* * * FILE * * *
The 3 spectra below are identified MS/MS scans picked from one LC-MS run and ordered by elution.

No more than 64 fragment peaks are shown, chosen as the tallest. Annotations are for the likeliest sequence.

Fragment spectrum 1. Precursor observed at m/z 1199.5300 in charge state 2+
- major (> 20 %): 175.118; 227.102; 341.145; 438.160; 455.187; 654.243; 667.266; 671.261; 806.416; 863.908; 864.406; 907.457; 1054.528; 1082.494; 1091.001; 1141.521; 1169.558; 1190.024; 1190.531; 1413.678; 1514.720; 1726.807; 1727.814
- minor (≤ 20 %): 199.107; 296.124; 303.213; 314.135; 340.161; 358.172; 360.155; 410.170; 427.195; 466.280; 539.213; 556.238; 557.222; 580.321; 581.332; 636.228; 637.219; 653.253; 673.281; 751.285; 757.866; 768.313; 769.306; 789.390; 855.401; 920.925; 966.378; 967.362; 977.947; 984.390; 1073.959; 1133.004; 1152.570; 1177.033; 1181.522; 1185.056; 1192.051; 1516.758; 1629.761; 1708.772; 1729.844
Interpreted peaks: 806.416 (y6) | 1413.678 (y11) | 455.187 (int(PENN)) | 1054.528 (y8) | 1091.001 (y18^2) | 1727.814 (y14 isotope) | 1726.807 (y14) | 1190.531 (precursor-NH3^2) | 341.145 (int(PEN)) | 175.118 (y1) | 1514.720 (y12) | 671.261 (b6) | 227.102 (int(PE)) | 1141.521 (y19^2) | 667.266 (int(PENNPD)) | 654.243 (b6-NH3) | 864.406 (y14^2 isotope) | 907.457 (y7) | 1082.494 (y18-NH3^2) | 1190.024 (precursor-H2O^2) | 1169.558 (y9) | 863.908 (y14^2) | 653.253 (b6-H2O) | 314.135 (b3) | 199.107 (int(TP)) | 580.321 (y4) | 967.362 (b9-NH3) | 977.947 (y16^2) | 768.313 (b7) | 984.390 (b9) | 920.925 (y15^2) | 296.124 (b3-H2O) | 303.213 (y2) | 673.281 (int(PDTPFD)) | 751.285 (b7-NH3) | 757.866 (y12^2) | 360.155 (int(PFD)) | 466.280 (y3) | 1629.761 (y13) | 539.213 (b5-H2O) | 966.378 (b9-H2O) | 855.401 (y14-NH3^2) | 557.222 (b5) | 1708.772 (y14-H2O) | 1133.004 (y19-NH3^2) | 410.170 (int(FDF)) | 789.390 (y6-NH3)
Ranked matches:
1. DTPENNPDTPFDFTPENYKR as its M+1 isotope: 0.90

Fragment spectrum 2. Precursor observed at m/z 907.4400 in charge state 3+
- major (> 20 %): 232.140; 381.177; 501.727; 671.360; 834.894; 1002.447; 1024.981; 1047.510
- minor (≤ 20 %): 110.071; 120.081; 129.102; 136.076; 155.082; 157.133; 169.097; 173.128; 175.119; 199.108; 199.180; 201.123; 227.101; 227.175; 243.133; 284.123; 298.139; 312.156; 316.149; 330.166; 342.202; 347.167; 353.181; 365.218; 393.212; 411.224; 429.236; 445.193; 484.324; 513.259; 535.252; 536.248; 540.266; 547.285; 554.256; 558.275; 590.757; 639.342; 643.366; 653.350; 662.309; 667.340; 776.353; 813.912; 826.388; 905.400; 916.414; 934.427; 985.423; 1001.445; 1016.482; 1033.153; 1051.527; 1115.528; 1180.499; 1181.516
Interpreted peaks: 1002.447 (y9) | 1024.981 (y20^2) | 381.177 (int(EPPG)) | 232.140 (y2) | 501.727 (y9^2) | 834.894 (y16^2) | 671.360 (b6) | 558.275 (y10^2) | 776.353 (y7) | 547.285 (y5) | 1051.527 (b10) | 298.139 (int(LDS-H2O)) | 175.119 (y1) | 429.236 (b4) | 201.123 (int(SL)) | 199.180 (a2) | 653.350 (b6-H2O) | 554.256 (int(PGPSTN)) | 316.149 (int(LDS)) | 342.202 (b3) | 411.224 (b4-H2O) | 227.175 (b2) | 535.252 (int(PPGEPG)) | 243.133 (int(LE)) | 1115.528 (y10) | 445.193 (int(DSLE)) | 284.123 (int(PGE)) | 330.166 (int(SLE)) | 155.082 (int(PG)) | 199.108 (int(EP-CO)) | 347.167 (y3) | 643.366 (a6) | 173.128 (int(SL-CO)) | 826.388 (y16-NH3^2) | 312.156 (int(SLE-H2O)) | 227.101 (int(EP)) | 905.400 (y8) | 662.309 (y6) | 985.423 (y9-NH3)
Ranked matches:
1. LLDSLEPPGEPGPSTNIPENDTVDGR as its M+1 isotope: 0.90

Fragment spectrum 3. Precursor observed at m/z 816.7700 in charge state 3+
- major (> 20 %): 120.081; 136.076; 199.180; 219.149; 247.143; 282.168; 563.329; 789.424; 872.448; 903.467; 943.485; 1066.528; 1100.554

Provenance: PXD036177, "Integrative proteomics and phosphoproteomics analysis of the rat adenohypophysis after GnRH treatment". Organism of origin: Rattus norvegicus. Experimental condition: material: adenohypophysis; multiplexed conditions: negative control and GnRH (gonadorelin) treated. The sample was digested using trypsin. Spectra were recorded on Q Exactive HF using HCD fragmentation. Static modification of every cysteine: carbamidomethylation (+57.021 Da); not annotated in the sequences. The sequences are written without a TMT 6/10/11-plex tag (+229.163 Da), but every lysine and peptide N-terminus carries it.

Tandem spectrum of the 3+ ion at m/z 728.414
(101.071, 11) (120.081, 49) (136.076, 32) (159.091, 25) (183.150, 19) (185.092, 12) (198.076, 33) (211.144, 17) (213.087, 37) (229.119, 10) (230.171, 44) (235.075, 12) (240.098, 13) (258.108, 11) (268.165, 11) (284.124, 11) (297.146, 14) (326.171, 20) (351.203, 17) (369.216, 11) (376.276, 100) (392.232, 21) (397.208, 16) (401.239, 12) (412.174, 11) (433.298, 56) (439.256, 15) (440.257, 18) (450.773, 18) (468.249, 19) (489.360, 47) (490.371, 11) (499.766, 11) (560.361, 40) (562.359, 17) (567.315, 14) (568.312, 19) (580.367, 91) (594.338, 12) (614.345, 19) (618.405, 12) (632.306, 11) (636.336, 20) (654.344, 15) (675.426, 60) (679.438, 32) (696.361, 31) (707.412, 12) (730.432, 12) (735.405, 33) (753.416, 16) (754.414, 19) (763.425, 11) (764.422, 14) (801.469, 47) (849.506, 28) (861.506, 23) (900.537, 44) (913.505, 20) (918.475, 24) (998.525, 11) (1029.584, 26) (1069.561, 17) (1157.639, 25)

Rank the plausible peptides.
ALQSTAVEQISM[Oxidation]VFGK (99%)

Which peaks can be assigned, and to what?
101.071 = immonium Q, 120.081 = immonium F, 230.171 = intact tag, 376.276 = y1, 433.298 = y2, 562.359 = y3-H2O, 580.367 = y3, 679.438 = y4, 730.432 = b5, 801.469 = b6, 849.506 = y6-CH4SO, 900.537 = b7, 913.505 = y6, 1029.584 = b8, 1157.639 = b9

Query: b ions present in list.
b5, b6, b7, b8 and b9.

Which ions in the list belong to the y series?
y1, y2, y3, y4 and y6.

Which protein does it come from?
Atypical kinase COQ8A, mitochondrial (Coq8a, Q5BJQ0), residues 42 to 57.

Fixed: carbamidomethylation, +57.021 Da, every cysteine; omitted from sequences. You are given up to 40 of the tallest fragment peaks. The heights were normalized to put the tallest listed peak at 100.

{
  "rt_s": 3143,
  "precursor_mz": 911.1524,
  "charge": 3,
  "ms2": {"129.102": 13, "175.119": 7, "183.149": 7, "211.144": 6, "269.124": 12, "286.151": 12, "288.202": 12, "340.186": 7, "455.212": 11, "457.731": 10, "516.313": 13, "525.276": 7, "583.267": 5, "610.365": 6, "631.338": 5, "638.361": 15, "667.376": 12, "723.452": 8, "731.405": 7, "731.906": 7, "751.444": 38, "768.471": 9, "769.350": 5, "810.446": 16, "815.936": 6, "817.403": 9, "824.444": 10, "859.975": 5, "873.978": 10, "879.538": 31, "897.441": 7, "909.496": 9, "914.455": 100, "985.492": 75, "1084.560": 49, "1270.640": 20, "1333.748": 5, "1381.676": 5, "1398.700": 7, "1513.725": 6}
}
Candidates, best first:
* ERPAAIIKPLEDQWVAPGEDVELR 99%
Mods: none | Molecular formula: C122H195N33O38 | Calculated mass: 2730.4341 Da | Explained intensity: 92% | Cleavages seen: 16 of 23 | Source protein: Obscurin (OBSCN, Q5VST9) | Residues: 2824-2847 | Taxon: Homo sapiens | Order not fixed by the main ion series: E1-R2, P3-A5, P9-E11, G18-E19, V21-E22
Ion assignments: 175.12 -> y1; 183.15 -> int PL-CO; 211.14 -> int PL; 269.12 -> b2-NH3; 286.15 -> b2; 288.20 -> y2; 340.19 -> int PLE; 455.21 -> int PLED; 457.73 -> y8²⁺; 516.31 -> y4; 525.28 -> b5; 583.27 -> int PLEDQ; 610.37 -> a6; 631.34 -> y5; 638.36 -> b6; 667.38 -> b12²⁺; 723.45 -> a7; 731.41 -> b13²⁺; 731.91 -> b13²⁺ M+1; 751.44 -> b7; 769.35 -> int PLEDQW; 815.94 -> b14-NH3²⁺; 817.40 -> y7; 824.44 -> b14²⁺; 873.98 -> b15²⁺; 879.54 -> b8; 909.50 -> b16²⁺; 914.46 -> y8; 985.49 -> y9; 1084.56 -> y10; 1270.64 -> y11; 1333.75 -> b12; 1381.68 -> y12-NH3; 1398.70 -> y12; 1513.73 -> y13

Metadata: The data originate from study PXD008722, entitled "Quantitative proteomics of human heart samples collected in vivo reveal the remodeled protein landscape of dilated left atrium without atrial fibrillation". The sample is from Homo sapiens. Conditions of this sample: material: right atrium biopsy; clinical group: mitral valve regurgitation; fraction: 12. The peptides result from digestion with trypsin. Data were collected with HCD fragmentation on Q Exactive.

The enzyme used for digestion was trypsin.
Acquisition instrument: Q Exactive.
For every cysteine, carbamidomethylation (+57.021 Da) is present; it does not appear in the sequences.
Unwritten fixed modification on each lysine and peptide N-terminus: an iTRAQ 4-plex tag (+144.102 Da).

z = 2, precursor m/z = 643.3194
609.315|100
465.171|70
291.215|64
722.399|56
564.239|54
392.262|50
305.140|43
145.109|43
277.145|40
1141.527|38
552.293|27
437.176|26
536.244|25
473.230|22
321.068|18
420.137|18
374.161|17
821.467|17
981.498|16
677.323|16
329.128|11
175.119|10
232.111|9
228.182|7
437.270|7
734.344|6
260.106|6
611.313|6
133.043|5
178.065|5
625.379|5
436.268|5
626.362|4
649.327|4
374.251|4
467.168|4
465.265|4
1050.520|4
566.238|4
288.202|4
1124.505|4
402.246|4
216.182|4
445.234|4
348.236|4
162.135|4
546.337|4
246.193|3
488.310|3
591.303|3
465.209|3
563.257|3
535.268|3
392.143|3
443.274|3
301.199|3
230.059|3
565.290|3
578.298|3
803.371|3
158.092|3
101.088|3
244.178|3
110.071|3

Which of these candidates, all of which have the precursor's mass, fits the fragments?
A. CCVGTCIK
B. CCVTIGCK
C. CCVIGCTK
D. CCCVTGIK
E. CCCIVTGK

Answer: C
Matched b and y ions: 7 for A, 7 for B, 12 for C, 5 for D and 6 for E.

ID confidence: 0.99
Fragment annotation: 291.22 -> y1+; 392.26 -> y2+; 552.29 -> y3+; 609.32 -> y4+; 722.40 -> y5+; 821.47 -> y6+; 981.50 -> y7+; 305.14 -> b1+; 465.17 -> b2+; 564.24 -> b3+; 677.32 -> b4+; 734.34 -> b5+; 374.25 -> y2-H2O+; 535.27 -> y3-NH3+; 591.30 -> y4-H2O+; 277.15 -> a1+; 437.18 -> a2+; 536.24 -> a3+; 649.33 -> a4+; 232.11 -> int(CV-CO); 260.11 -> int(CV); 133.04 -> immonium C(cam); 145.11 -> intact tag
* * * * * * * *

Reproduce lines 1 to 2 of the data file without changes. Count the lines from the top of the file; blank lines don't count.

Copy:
The 3 spectra below are identified MS/MS scans picked from one LC-MS run and ordered by elution.

No more than 64 fragment peaks are shown, chosen as the tallest. Annotations are for the likeliest sequence.